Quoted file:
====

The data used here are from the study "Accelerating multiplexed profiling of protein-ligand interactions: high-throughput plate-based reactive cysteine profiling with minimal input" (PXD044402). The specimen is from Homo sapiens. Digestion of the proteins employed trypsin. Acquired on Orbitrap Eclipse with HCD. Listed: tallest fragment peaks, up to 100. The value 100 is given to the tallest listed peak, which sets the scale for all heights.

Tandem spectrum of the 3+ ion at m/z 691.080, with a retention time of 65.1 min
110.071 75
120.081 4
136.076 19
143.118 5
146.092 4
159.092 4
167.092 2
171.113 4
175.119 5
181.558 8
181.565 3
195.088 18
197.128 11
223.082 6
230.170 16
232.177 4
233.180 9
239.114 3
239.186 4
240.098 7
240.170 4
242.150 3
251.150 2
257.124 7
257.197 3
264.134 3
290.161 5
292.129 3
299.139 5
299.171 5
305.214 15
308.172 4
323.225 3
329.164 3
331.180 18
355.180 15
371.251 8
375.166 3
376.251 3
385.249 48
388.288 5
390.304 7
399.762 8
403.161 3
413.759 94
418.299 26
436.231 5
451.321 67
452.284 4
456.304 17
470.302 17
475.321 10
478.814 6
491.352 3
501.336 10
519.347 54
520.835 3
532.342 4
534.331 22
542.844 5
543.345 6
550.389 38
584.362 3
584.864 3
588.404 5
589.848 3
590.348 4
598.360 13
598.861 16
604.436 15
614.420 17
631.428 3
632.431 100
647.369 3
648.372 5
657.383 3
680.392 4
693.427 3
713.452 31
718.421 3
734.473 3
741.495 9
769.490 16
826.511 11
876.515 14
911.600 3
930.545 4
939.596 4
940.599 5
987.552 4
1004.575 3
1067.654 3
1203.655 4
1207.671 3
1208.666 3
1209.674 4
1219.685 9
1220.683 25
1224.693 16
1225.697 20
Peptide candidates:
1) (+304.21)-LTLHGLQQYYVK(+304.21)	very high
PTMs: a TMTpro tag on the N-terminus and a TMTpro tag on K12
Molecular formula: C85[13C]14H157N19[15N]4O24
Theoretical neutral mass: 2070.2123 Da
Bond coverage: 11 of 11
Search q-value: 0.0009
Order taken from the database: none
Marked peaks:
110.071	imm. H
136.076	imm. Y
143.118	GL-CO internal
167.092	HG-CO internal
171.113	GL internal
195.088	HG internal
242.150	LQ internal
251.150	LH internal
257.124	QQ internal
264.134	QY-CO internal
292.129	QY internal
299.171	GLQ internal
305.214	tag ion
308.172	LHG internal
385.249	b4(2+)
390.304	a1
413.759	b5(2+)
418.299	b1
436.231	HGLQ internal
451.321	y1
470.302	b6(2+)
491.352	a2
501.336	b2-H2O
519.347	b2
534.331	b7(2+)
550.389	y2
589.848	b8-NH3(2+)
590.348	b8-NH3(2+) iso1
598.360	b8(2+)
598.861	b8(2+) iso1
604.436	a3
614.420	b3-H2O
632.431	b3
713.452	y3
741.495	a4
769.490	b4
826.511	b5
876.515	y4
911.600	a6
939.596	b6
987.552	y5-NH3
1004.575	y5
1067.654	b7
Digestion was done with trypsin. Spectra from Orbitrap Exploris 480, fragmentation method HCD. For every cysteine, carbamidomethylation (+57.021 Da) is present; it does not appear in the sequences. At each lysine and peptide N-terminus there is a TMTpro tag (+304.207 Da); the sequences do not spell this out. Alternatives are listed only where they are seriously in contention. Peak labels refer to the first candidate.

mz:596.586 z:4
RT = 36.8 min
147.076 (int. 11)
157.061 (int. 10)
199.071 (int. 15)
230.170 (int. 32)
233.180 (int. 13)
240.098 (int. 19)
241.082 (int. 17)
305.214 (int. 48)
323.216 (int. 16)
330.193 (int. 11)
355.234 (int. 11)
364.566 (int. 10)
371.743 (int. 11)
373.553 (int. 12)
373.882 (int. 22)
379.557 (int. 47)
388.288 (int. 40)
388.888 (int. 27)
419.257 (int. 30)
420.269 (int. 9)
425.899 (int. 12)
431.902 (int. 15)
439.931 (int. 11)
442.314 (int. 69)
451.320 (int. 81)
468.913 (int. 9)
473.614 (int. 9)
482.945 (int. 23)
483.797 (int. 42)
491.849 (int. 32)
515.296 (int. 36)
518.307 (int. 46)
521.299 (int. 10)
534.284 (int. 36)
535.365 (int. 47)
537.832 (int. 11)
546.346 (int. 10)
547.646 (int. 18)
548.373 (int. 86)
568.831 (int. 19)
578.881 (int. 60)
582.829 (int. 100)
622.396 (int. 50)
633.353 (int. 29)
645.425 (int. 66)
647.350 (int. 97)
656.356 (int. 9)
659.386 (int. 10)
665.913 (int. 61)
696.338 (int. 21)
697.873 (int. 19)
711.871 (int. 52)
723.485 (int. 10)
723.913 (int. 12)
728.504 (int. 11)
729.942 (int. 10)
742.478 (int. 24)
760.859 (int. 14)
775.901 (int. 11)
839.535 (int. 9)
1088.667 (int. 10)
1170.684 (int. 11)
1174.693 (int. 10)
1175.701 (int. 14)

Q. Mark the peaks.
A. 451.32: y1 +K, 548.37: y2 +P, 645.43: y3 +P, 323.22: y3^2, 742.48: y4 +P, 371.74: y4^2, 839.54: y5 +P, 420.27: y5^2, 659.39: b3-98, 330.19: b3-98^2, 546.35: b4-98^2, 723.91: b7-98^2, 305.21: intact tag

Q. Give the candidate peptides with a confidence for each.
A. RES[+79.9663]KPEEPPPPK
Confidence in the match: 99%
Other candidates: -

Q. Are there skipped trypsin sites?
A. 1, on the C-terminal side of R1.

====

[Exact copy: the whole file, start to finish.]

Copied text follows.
The data used here are from the study "Accelerating multiplexed profiling of protein-ligand interactions: high-throughput plate-based reactive cysteine profiling with minimal input" (PXD044402). The specimen is from Homo sapiens. Digestion of the proteins employed trypsin. Acquired on Orbitrap Eclipse with HCD. Listed: tallest fragment peaks, up to 100. The value 100 is given to the tallest listed peak, which sets the scale for all heights.

Tandem spectrum of the 3+ ion at m/z 691.080, with a retention time of 65.1 min
110.071 75
120.081 4
136.076 19
143.118 5
146.092 4
159.092 4
167.092 2
171.113 4
175.119 5
181.558 8
181.565 3
195.088 18
197.128 11
223.082 6
230.170 16
232.177 4
233.180 9
239.114 3
239.186 4
240.098 7
240.170 4
242.150 3
251.150 2
257.124 7
257.197 3
264.134 3
290.161 5
292.129 3
299.139 5
299.171 5
305.214 15
308.172 4
323.225 3
329.164 3
331.180 18
355.180 15
371.251 8
375.166 3
376.251 3
385.249 48
388.288 5
390.304 7
399.762 8
403.161 3
413.759 94
418.299 26
436.231 5
451.321 67
452.284 4
456.304 17
470.302 17
475.321 10
478.814 6
491.352 3
501.336 10
519.347 54
520.835 3
532.342 4
534.331 22
542.844 5
543.345 6
550.389 38
584.362 3
584.864 3
588.404 5
589.848 3
590.348 4
598.360 13
598.861 16
604.436 15
614.420 17
631.428 3
632.431 100
647.369 3
648.372 5
657.383 3
680.392 4
693.427 3
713.452 31
718.421 3
734.473 3
741.495 9
769.490 16
826.511 11
876.515 14
911.600 3
930.545 4
939.596 4
940.599 5
987.552 4
1004.575 3
1067.654 3
1203.655 4
1207.671 3
1208.666 3
1209.674 4
1219.685 9
1220.683 25
1224.693 16
1225.697 20
Peptide candidates:
1) (+304.21)-LTLHGLQQYYVK(+304.21)	very high
PTMs: a TMTpro tag on the N-terminus and a TMTpro tag on K12
Molecular formula: C85[13C]14H157N19[15N]4O24
Theoretical neutral mass: 2070.2123 Da
Bond coverage: 11 of 11
Search q-value: 0.0009
Order taken from the database: none
Marked peaks:
110.071	imm. H
136.076	imm. Y
143.118	GL-CO internal
167.092	HG-CO internal
171.113	GL internal
195.088	HG internal
242.150	LQ internal
251.150	LH internal
257.124	QQ internal
264.134	QY-CO internal
292.129	QY internal
299.171	GLQ internal
305.214	tag ion
308.172	LHG internal
385.249	b4(2+)
390.304	a1
413.759	b5(2+)
418.299	b1
436.231	HGLQ internal
451.321	y1
470.302	b6(2+)
491.352	a2
501.336	b2-H2O
519.347	b2
534.331	b7(2+)
550.389	y2
589.848	b8-NH3(2+)
590.348	b8-NH3(2+) iso1
598.360	b8(2+)
598.861	b8(2+) iso1
604.436	a3
614.420	b3-H2O
632.431	b3
713.452	y3
741.495	a4
769.490	b4
826.511	b5
876.515	y4
911.600	a6
939.596	b6
987.552	y5-NH3
1004.575	y5
1067.654	b7
Digestion was done with trypsin. Spectra from Orbitrap Exploris 480, fragmentation method HCD. For every cysteine, carbamidomethylation (+57.021 Da) is present; it does not appear in the sequences. At each lysine and peptide N-terminus there is a TMTpro tag (+304.207 Da); the sequences do not spell this out. Alternatives are listed only where they are seriously in contention. Peak labels refer to the first candidate.

mz:596.586 z:4
RT = 36.8 min
147.076 (int. 11)
157.061 (int. 10)
199.071 (int. 15)
230.170 (int. 32)
233.180 (int. 13)
240.098 (int. 19)
241.082 (int. 17)
305.214 (int. 48)
323.216 (int. 16)
330.193 (int. 11)
355.234 (int. 11)
364.566 (int. 10)
371.743 (int. 11)
373.553 (int. 12)
373.882 (int. 22)
379.557 (int. 47)
388.288 (int. 40)
388.888 (int. 27)
419.257 (int. 30)
420.269 (int. 9)
425.899 (int. 12)
431.902 (int. 15)
439.931 (int. 11)
442.314 (int. 69)
451.320 (int. 81)
468.913 (int. 9)
473.614 (int. 9)
482.945 (int. 23)
483.797 (int. 42)
491.849 (int. 32)
515.296 (int. 36)
518.307 (int. 46)
521.299 (int. 10)
534.284 (int. 36)
535.365 (int. 47)
537.832 (int. 11)
546.346 (int. 10)
547.646 (int. 18)
548.373 (int. 86)
568.831 (int. 19)
578.881 (int. 60)
582.829 (int. 100)
622.396 (int. 50)
633.353 (int. 29)
645.425 (int. 66)
647.350 (int. 97)
656.356 (int. 9)
659.386 (int. 10)
665.913 (int. 61)
696.338 (int. 21)
697.873 (int. 19)
711.871 (int. 52)
723.485 (int. 10)
723.913 (int. 12)
728.504 (int. 11)
729.942 (int. 10)
742.478 (int. 24)
760.859 (int. 14)
775.901 (int. 11)
839.535 (int. 9)
1088.667 (int. 10)
1170.684 (int. 11)
1174.693 (int. 10)
1175.701 (int. 14)

Q. Mark the peaks.
A. 451.32: y1 +K, 548.37: y2 +P, 645.43: y3 +P, 323.22: y3^2, 742.48: y4 +P, 371.74: y4^2, 839.54: y5 +P, 420.27: y5^2, 659.39: b3-98, 330.19: b3-98^2, 546.35: b4-98^2, 723.91: b7-98^2, 305.21: intact tag

Q. Give the candidate peptides with a confidence for each.
A. RES[+79.9663]KPEEPPPPK
Confidence in the match: 99%
Other candidates: -

Q. Are there skipped trypsin sites?
A. 1, on the C-terminal side of R1.